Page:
In Reviews

March, 11th, 2022




Last year, I wrote about Ryan Reynolds and his acting in Red Notice, how his schtick of quippy burns and sarcastic comedy was at a point of painful repetitiveness. With The Adam Project, Reynolds is stuck in a loop, going round and round, playing a character that is no different from Deadpool or anything else he’s been in. And because of that, the film suffers for it. It’s not that he’s still not a draw, an incredibly good looking man, his brand of comedy always has moments that conjure up a laugh, and his athleticism can make him an action star in any battle. His newest work is The Adam Project, a time travel adventure, with a throwback feel to 80’s movies like Flight of the Navigator, Explorers, or even Back to the Future, but it can’t compare with any of those. Shawn Levy follows up the success of Free Guy with a movie that fuses Reynolds brand of comedy into a time travel story, only it’s not funny enough, nor is it entertaining enough to spark our interests. The Adam Project is a failed plan in the past and the future.

The opening sequence involves Adam Reed (Reynolds) flying a bright colored spaceship and being chased by a pack of fighter ships trying to take him down. In an instant he charges his ship up and goes flying through a portal. We then flash to a young kid named Adam (Walker Scobell), smaller in stature and frequently bullied, where things have been tough for him since his dad (Mark Ruffalo) passed away. Now his acting out at school has made it equally difficult on his mother Ellie (Jennifer Garner). One night, when his mom is out on a date, Adam hears some rustling in the garage, and his dog Hawking races to the door, where he discovers this bigger, older version of himself, yes, it’s Adam from the future. What follows is an adventure, where past Adam and future Adam have to work together to stop a scientist named Sorian (Caterine Keener), with hopes of saving the future as they know it.

As far as a concept, The Adam Project could have worked, where director Shawn Levy has an interesting grasp of how to make a movie feel fresh. The problems lie in the minor details, which as they pile up, become major. Young Walker Scobell is more or less playing a mini-version of Reynolds, and because of that things become a double dose of annoying. The screenplay- written by a four-person team of Jonathan Tropper, T.S. Nowlin, Jennifer Flackett, and Mark Levin- has too much going on, the shock of a kid meeting his older self, a sub-plot of older Adam’s love interest with Laura (Zoe Saldana), and Catherine Keener’s power hungry character with her robot goons giving chase. All of it is equally shaky and none of it relatively fun.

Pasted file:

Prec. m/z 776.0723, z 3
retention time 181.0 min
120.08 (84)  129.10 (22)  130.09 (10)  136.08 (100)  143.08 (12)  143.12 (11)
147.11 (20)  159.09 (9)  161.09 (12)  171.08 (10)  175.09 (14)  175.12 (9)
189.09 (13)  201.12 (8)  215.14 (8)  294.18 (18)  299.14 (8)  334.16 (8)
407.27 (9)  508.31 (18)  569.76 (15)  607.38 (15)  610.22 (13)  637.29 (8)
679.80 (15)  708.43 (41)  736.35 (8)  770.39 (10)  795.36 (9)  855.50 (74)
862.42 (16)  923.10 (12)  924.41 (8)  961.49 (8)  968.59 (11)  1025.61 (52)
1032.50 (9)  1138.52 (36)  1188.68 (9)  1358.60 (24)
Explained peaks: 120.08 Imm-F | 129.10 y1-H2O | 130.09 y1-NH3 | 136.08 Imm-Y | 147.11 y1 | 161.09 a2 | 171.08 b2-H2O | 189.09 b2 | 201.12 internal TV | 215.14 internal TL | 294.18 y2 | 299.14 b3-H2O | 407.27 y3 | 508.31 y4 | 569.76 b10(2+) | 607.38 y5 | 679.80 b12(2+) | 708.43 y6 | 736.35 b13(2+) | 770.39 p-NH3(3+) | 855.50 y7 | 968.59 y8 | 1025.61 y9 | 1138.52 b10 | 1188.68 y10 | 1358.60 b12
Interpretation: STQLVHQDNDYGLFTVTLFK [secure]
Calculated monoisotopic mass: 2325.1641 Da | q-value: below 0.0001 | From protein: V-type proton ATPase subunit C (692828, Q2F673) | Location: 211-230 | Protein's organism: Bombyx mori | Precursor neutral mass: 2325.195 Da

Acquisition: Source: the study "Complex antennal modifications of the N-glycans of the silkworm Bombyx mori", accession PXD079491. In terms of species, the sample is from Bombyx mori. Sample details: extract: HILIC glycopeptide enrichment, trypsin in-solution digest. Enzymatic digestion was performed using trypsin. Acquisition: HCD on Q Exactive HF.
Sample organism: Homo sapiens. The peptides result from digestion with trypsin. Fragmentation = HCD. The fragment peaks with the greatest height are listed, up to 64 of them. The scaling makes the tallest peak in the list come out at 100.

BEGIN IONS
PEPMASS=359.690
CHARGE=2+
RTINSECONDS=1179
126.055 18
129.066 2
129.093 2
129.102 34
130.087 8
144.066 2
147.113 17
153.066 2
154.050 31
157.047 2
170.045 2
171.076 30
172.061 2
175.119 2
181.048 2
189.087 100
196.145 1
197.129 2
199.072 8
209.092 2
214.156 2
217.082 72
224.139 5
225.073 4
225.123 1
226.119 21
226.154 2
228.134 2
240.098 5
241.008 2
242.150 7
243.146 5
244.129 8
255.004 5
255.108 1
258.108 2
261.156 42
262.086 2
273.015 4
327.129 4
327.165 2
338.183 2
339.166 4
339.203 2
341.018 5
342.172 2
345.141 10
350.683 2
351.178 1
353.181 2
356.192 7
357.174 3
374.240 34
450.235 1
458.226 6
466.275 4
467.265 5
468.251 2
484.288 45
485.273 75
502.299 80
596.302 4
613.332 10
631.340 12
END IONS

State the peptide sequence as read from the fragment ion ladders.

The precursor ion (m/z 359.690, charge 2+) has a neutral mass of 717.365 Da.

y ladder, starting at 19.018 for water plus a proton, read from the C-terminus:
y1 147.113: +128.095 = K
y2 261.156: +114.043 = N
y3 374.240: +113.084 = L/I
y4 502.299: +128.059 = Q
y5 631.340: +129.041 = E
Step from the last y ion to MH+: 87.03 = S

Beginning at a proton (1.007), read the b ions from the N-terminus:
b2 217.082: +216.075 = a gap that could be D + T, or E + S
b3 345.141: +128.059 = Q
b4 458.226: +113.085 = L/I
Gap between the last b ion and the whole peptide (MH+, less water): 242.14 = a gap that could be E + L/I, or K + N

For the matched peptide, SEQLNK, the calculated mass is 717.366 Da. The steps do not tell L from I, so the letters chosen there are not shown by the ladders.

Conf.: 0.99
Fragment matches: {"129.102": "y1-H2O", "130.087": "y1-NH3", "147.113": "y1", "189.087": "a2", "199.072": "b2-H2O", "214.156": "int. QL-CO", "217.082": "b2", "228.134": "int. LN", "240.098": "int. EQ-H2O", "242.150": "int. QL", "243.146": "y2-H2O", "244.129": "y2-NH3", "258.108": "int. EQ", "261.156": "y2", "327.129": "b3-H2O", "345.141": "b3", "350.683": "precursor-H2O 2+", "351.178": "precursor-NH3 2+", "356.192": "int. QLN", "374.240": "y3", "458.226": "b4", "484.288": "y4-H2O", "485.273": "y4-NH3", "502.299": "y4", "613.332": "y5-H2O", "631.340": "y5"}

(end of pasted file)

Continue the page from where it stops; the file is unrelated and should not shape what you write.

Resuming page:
There are also a collection of aesthetic choices by Levy, including the Reed family home, which is located in the middle of the woods- no wonder the kid feels isolated- and special effects that leave zero imprint on the audience. The ships are slick and silver, there’s a weapon that older Adam uses that is a staff mixed with a lightsaber, and the set pieces of bad guys fighting become disposed of quickly. On top of all this, there is a late CGI choice on Keener’s character that is some of the most distracting CGI used in a movie for some time.

You may have noticed that I’ve barely mentioned Reynolds, which is because his performance is more of the same you’ve seen before, including backhanded comments at his own self. That’s one of the major problems with The Adam Project, where the relationship between older Adam and his younger self is supposed to be cute, only it comes off as cold and misunderstood. Why would someone’s older self be a complete jerk to their younger self? Haven’t you learned anything? The answer is that Reynolds should have been giving a new performance and instead it’s more of his tired brand. The Adam Project should be left in the past and hopefully we get a new Ryan Reynolds in the future. If not, then it’s going to continue to be more of the same, and that’s not good.



Written by: Leo Brady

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